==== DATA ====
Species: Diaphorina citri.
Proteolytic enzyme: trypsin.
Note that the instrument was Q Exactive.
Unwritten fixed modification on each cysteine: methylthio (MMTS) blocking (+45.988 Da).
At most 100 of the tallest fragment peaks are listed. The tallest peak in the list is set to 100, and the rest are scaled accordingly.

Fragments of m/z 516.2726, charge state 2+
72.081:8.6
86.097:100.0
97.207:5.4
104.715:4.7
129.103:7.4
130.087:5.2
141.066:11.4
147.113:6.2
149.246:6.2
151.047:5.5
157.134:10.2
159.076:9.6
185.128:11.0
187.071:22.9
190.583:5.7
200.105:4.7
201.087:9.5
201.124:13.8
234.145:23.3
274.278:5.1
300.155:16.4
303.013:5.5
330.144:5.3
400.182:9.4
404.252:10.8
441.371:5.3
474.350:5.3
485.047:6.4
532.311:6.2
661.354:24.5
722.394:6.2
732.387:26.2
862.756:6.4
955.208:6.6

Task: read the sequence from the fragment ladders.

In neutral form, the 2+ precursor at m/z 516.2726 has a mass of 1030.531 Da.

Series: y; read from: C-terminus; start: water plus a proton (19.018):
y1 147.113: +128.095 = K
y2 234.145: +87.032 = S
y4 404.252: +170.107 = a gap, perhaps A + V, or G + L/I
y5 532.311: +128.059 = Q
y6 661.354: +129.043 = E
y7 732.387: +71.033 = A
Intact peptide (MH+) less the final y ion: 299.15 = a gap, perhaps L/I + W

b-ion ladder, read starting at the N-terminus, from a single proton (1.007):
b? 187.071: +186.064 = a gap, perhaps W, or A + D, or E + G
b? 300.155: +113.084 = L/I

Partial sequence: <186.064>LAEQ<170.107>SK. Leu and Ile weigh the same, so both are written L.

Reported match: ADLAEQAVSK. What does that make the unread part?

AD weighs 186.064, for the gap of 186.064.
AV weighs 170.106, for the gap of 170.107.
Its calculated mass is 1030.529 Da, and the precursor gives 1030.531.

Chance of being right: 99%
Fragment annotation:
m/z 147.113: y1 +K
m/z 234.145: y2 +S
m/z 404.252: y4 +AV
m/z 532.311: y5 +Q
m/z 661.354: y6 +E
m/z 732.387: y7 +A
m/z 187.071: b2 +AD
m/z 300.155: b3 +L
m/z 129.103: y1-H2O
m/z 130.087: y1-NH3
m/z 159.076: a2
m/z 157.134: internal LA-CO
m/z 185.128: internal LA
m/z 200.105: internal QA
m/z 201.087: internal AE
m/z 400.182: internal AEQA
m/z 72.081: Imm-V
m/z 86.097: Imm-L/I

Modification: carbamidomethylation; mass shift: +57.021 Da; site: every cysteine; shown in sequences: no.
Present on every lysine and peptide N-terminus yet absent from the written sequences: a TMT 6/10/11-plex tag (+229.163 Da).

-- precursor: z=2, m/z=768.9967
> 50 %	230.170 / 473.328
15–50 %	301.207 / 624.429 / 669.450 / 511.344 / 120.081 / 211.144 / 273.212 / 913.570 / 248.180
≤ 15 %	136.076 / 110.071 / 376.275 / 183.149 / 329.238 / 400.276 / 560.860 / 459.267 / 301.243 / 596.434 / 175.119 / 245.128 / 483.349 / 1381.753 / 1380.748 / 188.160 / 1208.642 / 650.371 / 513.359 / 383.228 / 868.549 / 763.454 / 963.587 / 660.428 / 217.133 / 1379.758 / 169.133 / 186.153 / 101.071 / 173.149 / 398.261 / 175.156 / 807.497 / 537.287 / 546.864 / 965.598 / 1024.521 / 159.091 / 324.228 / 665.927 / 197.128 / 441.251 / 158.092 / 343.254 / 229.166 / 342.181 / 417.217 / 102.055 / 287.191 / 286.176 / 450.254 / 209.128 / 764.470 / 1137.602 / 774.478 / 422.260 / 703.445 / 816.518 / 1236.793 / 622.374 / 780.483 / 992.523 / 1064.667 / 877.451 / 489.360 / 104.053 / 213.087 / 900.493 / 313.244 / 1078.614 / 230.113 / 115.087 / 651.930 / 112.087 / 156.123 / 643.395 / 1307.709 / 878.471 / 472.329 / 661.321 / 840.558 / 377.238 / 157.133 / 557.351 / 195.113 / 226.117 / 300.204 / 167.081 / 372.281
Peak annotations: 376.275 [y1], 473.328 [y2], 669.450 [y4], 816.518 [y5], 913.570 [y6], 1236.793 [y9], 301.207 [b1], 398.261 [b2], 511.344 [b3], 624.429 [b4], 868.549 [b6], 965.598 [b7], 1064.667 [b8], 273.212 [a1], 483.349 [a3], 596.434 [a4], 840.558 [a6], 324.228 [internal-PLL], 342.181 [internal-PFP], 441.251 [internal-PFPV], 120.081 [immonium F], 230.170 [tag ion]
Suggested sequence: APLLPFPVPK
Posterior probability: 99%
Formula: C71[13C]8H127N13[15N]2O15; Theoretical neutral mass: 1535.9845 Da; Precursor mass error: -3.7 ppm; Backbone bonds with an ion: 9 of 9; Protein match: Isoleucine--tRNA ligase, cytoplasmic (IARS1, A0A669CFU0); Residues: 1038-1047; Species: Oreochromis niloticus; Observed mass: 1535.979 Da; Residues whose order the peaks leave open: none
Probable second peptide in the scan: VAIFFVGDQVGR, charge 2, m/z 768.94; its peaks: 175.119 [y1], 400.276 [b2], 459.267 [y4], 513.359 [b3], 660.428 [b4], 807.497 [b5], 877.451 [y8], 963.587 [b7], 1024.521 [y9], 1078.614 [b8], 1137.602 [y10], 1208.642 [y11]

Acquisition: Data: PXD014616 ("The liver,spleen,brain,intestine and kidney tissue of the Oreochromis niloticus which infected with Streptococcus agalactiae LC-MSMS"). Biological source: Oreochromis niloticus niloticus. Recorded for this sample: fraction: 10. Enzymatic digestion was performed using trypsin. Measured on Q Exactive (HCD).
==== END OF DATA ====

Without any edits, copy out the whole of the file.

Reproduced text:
Species: Diaphorina citri.
Proteolytic enzyme: trypsin.
Note that the instrument was Q Exactive.
Unwritten fixed modification on each cysteine: methylthio (MMTS) blocking (+45.988 Da).
At most 100 of the tallest fragment peaks are listed. The tallest peak in the list is set to 100, and the rest are scaled accordingly.

Fragments of m/z 516.2726, charge state 2+
72.081:8.6
86.097:100.0
97.207:5.4
104.715:4.7
129.103:7.4
130.087:5.2
141.066:11.4
147.113:6.2
149.246:6.2
151.047:5.5
157.134:10.2
159.076:9.6
185.128:11.0
187.071:22.9
190.583:5.7
200.105:4.7
201.087:9.5
201.124:13.8
234.145:23.3
274.278:5.1
300.155:16.4
303.013:5.5
330.144:5.3
400.182:9.4
404.252:10.8
441.371:5.3
474.350:5.3
485.047:6.4
532.311:6.2
661.354:24.5
722.394:6.2
732.387:26.2
862.756:6.4
955.208:6.6

Task: read the sequence from the fragment ladders.

In neutral form, the 2+ precursor at m/z 516.2726 has a mass of 1030.531 Da.

Series: y; read from: C-terminus; start: water plus a proton (19.018):
y1 147.113: +128.095 = K
y2 234.145: +87.032 = S
y4 404.252: +170.107 = a gap, perhaps A + V, or G + L/I
y5 532.311: +128.059 = Q
y6 661.354: +129.043 = E
y7 732.387: +71.033 = A
Intact peptide (MH+) less the final y ion: 299.15 = a gap, perhaps L/I + W

b-ion ladder, read starting at the N-terminus, from a single proton (1.007):
b? 187.071: +186.064 = a gap, perhaps W, or A + D, or E + G
b? 300.155: +113.084 = L/I

Partial sequence: <186.064>LAEQ<170.107>SK. Leu and Ile weigh the same, so both are written L.

Reported match: ADLAEQAVSK. What does that make the unread part?

AD weighs 186.064, for the gap of 186.064.
AV weighs 170.106, for the gap of 170.107.
Its calculated mass is 1030.529 Da, and the precursor gives 1030.531.

Chance of being right: 99%
Fragment annotation:
m/z 147.113: y1 +K
m/z 234.145: y2 +S
m/z 404.252: y4 +AV
m/z 532.311: y5 +Q
m/z 661.354: y6 +E
m/z 732.387: y7 +A
m/z 187.071: b2 +AD
m/z 300.155: b3 +L
m/z 129.103: y1-H2O
m/z 130.087: y1-NH3
m/z 159.076: a2
m/z 157.134: internal LA-CO
m/z 185.128: internal LA
m/z 200.105: internal QA
m/z 201.087: internal AE
m/z 400.182: internal AEQA
m/z 72.081: Imm-V
m/z 86.097: Imm-L/I

Modification: carbamidomethylation; mass shift: +57.021 Da; site: every cysteine; shown in sequences: no.
Present on every lysine and peptide N-terminus yet absent from the written sequences: a TMT 6/10/11-plex tag (+229.163 Da).

-- precursor: z=2, m/z=768.9967
> 50 %	230.170 / 473.328
15–50 %	301.207 / 624.429 / 669.450 / 511.344 / 120.081 / 211.144 / 273.212 / 913.570 / 248.180
≤ 15 %	136.076 / 110.071 / 376.275 / 183.149 / 329.238 / 400.276 / 560.860 / 459.267 / 301.243 / 596.434 / 175.119 / 245.128 / 483.349 / 1381.753 / 1380.748 / 188.160 / 1208.642 / 650.371 / 513.359 / 383.228 / 868.549 / 763.454 / 963.587 / 660.428 / 217.133 / 1379.758 / 169.133 / 186.153 / 101.071 / 173.149 / 398.261 / 175.156 / 807.497 / 537.287 / 546.864 / 965.598 / 1024.521 / 159.091 / 324.228 / 665.927 / 197.128 / 441.251 / 158.092 / 343.254 / 229.166 / 342.181 / 417.217 / 102.055 / 287.191 / 286.176 / 450.254 / 209.128 / 764.470 / 1137.602 / 774.478 / 422.260 / 703.445 / 816.518 / 1236.793 / 622.374 / 780.483 / 992.523 / 1064.667 / 877.451 / 489.360 / 104.053 / 213.087 / 900.493 / 313.244 / 1078.614 / 230.113 / 115.087 / 651.930 / 112.087 / 156.123 / 643.395 / 1307.709 / 878.471 / 472.329 / 661.321 / 840.558 / 377.238 / 157.133 / 557.351 / 195.113 / 226.117 / 300.204 / 167.081 / 372.281
Peak annotations: 376.275 [y1], 473.328 [y2], 669.450 [y4], 816.518 [y5], 913.570 [y6], 1236.793 [y9], 301.207 [b1], 398.261 [b2], 511.344 [b3], 624.429 [b4], 868.549 [b6], 965.598 [b7], 1064.667 [b8], 273.212 [a1], 483.349 [a3], 596.434 [a4], 840.558 [a6], 324.228 [internal-PLL], 342.181 [internal-PFP], 441.251 [internal-PFPV], 120.081 [immonium F], 230.170 [tag ion]
Suggested sequence: APLLPFPVPK
Posterior probability: 99%
Formula: C71[13C]8H127N13[15N]2O15; Theoretical neutral mass: 1535.9845 Da; Precursor mass error: -3.7 ppm; Backbone bonds with an ion: 9 of 9; Protein match: Isoleucine--tRNA ligase, cytoplasmic (IARS1, A0A669CFU0); Residues: 1038-1047; Species: Oreochromis niloticus; Observed mass: 1535.979 Da; Residues whose order the peaks leave open: none
Probable second peptide in the scan: VAIFFVGDQVGR, charge 2, m/z 768.94; its peaks: 175.119 [y1], 400.276 [b2], 459.267 [y4], 513.359 [b3], 660.428 [b4], 807.497 [b5], 877.451 [y8], 963.587 [b7], 1024.521 [y9], 1078.614 [b8], 1137.602 [y10], 1208.642 [y11]

Acquisition: Data: PXD014616 ("The liver,spleen,brain,intestine and kidney tissue of the Oreochromis niloticus which infected with Streptococcus agalactiae LC-MSMS"). Biological source: Oreochromis niloticus niloticus. Recorded for this sample: fraction: 10. Enzymatic digestion was performed using trypsin. Measured on Q Exactive (HCD).